Forgotten Forefathers (Part One)

By Gus Garcia-Roberts
Updated: January 20, 2008

Leroy Kelly

Leroy Kelly

CLEVELAND — In 1966, 24-year-old Leroy Kelly reported to Browns training camp saddled with one of the more daunting tasks in sports history: replacing Jim Brown.

That off-season, the legendary running back announced unexpectedly that he was retiring at age 30. Kelly was now charged with making fans forget that, come fall, the greatest Brown ever would be filming a movie in England with Ernest Borgnine, instead of thundering across the pasture of Municipal Stadium.

Where Brown smashed through tacklers with his bovine head, the rangy Kelly twirled and juked, leaving defenders flailing. He didn’t make Cleveland fans forget Jim Brown that year, but he did make the Pro Bowl, as well as the next five — twice leading the league in rushing.

His defender-shirking gifts kept him injury-free for 10 seasons, during which he missed only four games. But by 1974, he was slowing down. Kelly was unceremoniously released by the Browns, and then the Oakland Raiders. He joined the World Football League, a fly-by-night operation that folded mid-season.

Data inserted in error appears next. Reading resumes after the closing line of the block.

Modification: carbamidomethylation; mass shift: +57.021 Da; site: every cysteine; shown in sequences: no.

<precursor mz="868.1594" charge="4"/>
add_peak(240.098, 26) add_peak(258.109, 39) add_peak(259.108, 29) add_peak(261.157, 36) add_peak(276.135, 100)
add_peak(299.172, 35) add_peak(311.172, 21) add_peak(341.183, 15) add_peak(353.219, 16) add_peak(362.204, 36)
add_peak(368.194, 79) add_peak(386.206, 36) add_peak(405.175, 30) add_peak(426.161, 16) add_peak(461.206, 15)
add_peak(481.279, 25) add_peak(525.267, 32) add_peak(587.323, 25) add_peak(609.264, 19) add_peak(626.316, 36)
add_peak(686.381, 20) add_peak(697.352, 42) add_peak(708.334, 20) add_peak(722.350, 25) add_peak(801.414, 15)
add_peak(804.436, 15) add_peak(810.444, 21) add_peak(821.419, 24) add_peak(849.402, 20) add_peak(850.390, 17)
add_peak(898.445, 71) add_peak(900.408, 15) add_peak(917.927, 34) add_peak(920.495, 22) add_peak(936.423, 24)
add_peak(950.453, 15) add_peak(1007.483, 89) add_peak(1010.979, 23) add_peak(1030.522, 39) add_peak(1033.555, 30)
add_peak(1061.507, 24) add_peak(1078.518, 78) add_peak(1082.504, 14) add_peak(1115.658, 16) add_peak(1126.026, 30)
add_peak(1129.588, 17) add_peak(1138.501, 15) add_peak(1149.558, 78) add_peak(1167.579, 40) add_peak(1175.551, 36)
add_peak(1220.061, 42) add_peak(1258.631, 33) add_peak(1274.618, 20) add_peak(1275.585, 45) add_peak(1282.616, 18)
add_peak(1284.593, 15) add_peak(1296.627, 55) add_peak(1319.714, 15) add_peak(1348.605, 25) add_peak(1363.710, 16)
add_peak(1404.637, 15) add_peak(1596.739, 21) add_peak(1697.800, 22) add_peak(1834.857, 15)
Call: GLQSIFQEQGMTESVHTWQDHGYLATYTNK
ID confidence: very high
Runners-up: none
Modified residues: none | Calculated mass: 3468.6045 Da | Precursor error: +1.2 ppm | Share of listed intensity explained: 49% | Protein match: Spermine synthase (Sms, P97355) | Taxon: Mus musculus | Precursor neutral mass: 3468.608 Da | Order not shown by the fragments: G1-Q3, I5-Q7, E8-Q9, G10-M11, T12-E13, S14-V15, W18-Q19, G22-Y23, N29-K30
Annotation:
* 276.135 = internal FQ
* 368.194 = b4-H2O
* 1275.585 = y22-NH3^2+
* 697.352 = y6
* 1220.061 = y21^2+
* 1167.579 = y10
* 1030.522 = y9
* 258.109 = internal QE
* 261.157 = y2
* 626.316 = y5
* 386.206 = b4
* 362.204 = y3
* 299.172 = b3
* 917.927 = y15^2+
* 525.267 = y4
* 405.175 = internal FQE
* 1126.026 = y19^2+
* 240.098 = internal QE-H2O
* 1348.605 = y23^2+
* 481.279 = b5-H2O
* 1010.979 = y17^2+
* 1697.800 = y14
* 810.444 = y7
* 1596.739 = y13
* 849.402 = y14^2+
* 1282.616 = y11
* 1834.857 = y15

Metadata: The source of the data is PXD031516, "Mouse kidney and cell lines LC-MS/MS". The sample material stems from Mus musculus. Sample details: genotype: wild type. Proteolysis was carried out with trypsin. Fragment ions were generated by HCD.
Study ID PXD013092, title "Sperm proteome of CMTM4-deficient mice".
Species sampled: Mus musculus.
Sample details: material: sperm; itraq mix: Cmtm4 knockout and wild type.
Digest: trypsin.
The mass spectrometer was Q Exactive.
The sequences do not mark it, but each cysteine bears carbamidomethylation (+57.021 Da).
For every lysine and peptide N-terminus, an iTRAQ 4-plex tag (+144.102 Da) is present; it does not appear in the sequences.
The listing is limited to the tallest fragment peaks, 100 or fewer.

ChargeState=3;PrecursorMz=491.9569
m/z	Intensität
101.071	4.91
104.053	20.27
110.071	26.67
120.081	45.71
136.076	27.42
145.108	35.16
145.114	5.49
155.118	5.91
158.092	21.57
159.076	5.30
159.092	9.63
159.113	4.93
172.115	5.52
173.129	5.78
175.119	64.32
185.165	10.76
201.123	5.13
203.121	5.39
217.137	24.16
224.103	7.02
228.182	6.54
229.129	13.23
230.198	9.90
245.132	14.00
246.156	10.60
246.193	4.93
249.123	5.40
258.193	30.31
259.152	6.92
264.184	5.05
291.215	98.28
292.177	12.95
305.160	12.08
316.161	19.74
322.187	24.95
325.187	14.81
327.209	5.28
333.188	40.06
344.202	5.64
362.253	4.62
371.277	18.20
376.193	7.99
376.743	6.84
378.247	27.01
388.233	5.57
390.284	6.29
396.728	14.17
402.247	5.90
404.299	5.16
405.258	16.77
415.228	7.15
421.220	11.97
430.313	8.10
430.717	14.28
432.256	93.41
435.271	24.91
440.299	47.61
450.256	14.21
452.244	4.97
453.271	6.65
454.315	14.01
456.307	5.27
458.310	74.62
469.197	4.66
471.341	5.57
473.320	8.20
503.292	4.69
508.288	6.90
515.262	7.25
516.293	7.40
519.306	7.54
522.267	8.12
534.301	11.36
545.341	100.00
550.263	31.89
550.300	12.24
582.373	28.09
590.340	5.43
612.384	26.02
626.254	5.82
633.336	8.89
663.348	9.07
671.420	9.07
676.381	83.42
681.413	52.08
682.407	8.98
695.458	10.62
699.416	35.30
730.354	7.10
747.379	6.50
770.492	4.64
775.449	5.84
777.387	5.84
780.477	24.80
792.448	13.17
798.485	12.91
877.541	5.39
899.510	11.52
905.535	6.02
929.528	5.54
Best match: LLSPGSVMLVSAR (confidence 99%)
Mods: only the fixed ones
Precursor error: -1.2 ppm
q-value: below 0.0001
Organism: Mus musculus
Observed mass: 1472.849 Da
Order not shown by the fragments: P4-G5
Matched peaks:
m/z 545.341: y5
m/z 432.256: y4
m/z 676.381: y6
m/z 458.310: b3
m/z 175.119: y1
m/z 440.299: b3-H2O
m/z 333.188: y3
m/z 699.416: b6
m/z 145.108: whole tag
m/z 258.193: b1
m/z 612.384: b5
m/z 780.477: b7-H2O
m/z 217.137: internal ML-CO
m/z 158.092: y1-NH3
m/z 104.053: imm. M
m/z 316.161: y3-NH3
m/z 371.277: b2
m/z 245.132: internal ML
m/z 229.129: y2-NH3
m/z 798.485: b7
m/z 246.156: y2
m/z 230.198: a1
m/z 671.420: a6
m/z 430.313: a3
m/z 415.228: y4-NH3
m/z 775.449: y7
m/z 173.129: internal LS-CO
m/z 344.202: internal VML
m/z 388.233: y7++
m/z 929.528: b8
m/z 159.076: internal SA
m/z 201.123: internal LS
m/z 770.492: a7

Out of football options, Kelly moved home to Philadelphia. At the height of his career, he was making $80,000 a season. So he invested in a nightclub in a crumbling neighborhood, then a couple of Burger Kings. “They folded,” he says matter-of-factly.

Like so many players before and after, Kelly was learning that life after football isn’t as easy as playing the game.

Now 65, Kelly is still impossible to catch, unless you’re dangling an appearance fee. He’s a regular on the celebrity event circuit, a series of golf tournaments, card shows, and cubed cheese platters. They have him flying endlessly, from UMass football ceremonies to a golf tourney in Walden, Ohio, where he’ll tee off with Dikembe Mutombo.

It’s not that Kelly — stockier, but still fit — wouldn’t rather spend his twilight years at home with wife Bettie in Willingboro, New Jersey. It’s that he’s become dependent on the modest fees, eking out a living at a few hundred bucks a pop.

“They give the Hall of Famers a few dollars,” says Kelly, who was enshrined in 1994. “It’s a hustle for us, really.”

Those fees are really all that’s left from his years in the NFL. His league pension — $162 a month — barely buys a week’s worth of groceries. And if age or failing health ever forces him from the celebrity circuit, he’s not sure how he’ll survive. “I’m getting old, and it’s getting rougher and rougher.”